A reporter from the Capital Times in Madison, Wisconsin called me to ask for some Fun Facts for a children's activity book they are publishing in conjunction with the state fair, http://www.wistatefair.com/home/2008_wi_state_fair/contests/ag.html. I found some:
Golden Laced Wyandotte chickens originated in Wisconsin in 1880, from the Silver Laced variety that came from New York State. The variety was recognized by the American Poultry Association for exhibition in 1888. Wyandotte is a familiar name in the Midwest, the name of a New York State Native American tribe now centered in Oklahoma. The National Poultry Museum is located in Wyandotte County, Kansas.
In 1910, L.A. Whitmore of Beaver Dam advertised his prizewinning Sunset Strain of Buff Wyandottes, like this one of Barry Koffler's, posted on http://www.feathersite.com/, to prospective buyers. “Winona Kid” was his first prize cockerel, winner in Minneapolis and Omaha. Barry doesn't name this impressive bird.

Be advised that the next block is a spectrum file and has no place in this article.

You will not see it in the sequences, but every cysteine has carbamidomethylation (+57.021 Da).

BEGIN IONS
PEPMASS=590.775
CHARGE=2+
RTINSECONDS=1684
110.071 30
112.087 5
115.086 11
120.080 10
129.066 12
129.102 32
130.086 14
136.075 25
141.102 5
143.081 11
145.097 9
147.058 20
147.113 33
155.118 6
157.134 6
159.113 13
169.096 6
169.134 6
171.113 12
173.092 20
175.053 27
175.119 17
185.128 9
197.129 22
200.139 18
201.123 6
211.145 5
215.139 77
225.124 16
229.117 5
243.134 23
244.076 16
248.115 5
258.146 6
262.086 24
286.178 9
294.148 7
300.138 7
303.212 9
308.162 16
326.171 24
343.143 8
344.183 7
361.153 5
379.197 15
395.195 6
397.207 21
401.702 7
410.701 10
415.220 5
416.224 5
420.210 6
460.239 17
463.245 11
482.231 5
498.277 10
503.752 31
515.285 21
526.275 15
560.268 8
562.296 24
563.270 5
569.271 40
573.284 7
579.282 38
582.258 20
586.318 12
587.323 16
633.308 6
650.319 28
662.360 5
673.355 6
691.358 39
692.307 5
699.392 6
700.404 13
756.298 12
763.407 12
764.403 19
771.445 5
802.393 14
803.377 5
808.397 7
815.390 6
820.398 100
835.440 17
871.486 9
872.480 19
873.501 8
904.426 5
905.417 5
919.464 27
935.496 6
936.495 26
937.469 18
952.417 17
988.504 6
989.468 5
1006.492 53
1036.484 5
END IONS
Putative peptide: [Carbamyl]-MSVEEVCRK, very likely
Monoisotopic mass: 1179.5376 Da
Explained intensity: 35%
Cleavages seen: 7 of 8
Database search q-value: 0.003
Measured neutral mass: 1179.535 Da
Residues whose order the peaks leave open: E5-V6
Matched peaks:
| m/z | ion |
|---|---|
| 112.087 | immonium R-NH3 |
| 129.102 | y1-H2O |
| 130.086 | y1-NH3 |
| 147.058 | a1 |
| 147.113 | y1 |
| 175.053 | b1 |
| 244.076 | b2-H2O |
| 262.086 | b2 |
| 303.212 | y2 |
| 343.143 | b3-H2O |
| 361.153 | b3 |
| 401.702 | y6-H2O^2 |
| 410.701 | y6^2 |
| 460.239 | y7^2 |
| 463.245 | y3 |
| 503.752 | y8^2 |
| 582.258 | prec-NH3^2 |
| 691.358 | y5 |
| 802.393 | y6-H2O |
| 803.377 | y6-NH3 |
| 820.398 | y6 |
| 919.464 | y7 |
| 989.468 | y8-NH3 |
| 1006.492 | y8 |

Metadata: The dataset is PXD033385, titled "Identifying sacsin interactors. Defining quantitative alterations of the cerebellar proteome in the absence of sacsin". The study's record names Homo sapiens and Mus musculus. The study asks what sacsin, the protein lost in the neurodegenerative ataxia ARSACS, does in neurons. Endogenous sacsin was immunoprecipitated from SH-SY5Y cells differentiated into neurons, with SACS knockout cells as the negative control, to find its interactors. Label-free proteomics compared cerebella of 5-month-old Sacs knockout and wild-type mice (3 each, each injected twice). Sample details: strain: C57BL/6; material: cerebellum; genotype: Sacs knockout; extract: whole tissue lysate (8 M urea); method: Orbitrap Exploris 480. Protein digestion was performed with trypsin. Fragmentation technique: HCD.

The Buff color came from Buff Cochin chickens that arrived from China in 1845, big fluffy chickens that created a sensation in a nation soon to be gripped by Hen Fever. Hen Fever was the frenzied interest and competition among wealthy country gentlemen and others sparked by the first American poultry show in Boston in 1849. At its height, prize chickens sold routinely for $150 a pair, with prices as high as $700 a pair reported before the bubble burst in 1855. The buff color was bred into nearly all other breeds by the end of the 19th century.